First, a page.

Classic turn-based strategy games: Conflict-Series
If you like classic turn-based PC war games and legendary strategy board games make sure to check out the highly rated Conflict-series for Android. Some of the WWII Campaigns include Axis Balkan Campaign, D-Day 1944, Operation Barbarossa, France 1940, Kursk 1943, Market Garden, Iwo Jima, Okinawa, Rommel's North African campaign, and the Battle of Bulge. In addition to WWII some other time periods include Korean War, American Civil War, First World War and American Revolutionary War. The more complex campaigns like Operation Sea Lion, Invasion of Norway, and Invasion of Japan 1945, include Naval element and handling logistics of supply flow.
(available on Google Play & Amazon App Store since 2011)
Two Kamikaze pilots interviewed and How Japan's youth see the kamikaze pilots
During World War Two, thousands of Japanese pilots volunteered to be kamikaze, suicidally crashing their planes in the name of their emperor. More than 70 years on, the BBC's Mariko Oi asks what these once revered men mean to Japan's youth. Decades after the war, opinions on the kamikaze pilots remain divided, partly because their legacy has been used repeatedly as a political tool.
The last kamikaze: two Japanese pilots tell how they cheated death
Hisao Horiyama first learned how he was due to die from a simple slip of white paper. On it were written three options: to volunteer willingly, to simply volunteer, or to say no. But as a 21-year-old airman caught in the thick of Japan`s faltering war with the allies, he knew there was only one choice. Without hesitation, he agreed to fly his plane into the side of a US warship. With that one act of destruction, he would end his life and the lives of many others, in the name of his emperor as a member of an elite, and supposedly invincible, group of young men whose sacrifice would deliver victory to Japan: the kamikaze.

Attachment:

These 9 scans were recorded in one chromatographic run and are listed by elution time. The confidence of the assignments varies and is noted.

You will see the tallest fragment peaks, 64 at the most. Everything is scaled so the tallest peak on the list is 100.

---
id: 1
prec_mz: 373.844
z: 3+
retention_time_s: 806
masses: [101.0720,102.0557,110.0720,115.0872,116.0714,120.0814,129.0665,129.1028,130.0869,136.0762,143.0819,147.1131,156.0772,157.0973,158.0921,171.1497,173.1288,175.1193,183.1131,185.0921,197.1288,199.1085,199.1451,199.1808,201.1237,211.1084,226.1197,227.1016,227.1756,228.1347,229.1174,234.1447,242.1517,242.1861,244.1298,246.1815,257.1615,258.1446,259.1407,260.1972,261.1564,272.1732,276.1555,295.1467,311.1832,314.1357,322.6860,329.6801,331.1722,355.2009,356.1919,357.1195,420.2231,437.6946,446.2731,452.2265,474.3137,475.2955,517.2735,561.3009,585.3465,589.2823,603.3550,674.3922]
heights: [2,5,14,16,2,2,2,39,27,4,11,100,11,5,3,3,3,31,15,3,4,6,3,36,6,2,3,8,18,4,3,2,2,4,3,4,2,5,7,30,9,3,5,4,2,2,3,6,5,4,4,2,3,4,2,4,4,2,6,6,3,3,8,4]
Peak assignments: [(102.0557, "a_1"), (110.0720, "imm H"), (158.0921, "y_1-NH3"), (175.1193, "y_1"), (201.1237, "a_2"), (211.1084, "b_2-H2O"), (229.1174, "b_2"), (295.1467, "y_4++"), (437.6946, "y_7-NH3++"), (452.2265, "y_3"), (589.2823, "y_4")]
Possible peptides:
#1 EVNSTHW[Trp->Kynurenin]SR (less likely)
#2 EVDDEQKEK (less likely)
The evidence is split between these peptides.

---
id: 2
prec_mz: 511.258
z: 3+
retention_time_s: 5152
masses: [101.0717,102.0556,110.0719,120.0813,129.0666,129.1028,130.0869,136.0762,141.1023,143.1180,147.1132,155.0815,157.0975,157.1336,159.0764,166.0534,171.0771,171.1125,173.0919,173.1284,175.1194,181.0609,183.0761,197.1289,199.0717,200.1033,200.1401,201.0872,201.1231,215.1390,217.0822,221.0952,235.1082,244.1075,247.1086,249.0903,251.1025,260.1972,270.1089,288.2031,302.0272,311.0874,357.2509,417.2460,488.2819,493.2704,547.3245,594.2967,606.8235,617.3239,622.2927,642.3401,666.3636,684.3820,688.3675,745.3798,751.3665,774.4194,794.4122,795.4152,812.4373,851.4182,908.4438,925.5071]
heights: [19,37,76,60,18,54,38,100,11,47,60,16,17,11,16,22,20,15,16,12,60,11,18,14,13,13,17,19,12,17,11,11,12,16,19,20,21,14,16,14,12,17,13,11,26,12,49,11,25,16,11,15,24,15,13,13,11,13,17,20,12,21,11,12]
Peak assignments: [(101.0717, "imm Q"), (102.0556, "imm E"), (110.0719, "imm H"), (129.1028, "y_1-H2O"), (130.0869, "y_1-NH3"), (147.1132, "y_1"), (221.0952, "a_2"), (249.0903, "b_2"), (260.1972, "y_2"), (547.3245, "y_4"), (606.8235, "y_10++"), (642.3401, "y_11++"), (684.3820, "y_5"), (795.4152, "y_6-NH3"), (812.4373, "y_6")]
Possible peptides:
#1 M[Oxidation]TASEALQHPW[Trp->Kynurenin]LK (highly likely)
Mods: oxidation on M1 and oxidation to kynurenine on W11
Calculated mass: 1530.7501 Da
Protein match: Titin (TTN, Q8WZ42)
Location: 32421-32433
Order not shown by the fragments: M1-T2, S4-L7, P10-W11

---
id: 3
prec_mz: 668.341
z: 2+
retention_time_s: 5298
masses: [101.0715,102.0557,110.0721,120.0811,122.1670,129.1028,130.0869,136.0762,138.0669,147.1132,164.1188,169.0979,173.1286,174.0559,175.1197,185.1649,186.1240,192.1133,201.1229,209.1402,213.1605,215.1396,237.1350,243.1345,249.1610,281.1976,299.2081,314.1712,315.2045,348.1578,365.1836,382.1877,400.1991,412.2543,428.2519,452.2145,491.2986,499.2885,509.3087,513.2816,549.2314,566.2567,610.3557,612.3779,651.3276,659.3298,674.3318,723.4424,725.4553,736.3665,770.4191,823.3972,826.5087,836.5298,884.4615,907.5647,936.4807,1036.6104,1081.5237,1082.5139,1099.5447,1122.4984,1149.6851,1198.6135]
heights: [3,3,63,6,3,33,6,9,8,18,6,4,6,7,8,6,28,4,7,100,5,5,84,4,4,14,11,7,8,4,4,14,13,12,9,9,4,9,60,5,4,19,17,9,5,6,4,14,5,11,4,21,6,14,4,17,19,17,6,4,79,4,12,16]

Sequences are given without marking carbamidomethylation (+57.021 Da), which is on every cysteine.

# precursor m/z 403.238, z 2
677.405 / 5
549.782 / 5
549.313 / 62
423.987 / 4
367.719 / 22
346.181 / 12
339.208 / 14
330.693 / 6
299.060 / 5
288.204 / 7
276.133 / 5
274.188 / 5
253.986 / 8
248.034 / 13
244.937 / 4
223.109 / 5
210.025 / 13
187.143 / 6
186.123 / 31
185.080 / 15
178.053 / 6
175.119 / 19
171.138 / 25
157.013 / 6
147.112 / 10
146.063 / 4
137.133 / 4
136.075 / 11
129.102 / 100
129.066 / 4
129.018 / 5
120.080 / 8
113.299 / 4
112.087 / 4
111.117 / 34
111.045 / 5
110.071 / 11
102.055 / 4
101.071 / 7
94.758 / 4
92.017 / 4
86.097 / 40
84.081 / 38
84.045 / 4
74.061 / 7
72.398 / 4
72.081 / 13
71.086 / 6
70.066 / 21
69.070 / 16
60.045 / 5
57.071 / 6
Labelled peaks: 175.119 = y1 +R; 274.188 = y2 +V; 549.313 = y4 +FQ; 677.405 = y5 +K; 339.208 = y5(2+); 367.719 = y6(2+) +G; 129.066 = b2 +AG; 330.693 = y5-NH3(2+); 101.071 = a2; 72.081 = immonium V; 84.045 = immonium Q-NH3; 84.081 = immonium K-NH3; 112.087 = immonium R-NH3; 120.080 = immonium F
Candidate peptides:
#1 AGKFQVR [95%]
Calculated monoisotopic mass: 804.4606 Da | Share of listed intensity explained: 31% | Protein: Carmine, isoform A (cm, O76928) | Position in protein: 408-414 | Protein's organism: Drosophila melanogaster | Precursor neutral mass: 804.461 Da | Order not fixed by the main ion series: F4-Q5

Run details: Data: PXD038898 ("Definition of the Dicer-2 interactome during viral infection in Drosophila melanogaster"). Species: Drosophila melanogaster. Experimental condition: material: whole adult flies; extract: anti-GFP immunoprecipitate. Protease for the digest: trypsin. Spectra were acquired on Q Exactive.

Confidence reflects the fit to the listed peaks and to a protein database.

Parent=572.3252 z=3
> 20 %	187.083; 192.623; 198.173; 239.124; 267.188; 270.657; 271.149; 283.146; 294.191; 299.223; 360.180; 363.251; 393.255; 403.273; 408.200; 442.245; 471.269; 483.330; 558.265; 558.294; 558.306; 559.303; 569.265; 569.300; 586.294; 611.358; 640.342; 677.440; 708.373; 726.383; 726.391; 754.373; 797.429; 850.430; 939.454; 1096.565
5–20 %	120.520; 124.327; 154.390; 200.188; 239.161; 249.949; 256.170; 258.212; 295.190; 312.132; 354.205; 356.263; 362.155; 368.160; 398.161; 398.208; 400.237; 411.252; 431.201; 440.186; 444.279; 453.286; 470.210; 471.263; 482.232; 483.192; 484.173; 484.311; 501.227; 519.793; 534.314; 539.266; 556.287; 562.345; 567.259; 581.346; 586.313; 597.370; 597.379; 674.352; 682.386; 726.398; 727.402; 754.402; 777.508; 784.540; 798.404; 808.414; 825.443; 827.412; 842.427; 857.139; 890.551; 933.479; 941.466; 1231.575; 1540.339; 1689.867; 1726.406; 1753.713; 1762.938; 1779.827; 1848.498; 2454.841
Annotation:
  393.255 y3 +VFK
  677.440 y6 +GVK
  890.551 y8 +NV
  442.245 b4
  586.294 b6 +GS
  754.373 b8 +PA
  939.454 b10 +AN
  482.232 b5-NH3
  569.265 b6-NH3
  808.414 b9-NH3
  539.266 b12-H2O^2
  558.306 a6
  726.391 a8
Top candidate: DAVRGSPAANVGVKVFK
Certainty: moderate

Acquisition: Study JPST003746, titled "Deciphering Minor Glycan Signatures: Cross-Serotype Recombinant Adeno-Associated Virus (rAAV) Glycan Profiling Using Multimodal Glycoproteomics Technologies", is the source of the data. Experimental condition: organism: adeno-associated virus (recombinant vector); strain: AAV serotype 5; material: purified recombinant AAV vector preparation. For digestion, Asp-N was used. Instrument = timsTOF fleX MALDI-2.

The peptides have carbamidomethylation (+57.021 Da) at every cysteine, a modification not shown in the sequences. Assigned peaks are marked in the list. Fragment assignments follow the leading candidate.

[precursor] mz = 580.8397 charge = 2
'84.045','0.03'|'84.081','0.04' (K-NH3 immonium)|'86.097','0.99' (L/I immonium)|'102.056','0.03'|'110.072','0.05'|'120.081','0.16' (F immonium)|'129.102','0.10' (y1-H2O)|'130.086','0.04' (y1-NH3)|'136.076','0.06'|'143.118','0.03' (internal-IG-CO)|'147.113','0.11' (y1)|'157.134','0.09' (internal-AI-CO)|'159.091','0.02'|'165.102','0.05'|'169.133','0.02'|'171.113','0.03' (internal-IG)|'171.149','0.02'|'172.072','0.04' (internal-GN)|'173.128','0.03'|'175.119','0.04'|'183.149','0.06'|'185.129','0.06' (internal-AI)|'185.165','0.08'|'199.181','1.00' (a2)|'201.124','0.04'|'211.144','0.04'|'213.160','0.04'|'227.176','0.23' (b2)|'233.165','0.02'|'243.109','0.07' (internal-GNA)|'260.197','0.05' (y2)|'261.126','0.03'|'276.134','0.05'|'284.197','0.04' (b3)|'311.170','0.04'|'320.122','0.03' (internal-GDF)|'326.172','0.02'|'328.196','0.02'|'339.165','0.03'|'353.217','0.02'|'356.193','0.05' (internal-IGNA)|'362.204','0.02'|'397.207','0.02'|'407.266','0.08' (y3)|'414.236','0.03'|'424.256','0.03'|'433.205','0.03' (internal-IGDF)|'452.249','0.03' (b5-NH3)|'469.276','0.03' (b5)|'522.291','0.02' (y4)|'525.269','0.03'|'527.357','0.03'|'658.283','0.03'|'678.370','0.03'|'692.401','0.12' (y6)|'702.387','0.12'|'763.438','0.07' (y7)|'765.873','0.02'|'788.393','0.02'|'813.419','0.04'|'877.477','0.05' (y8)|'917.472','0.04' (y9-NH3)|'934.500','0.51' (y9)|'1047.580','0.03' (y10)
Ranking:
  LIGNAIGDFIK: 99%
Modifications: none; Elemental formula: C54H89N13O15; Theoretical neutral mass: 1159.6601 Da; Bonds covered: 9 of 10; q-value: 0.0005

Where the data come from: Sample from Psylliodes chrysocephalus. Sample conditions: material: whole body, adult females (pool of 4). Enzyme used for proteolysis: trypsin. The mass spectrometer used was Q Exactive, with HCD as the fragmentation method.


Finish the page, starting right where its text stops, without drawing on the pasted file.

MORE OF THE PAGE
Were Kamikaze pilots all just volunteers or how exactly did they get selected?
During WWII, thousands of Japanese pilots made the ultimate sacrifice for their country by becoming flying suicide bombers. But what was it that made these men so willing to lay down their lives in such a way? Were they really bright eyed volunteers eager to sacrifice themselves for the greater good, as the war time propaganda stated, or were they forced into it? The Japanese military brass were desperate: The enemy had them outgunned, out-manned, and possessed certain critical technologies that Japan didn`t have. To showcase how dire things were, going back to 1942, in a single day in June of that year Japan lost more airmen than they had managed to train in an entire year just before the war.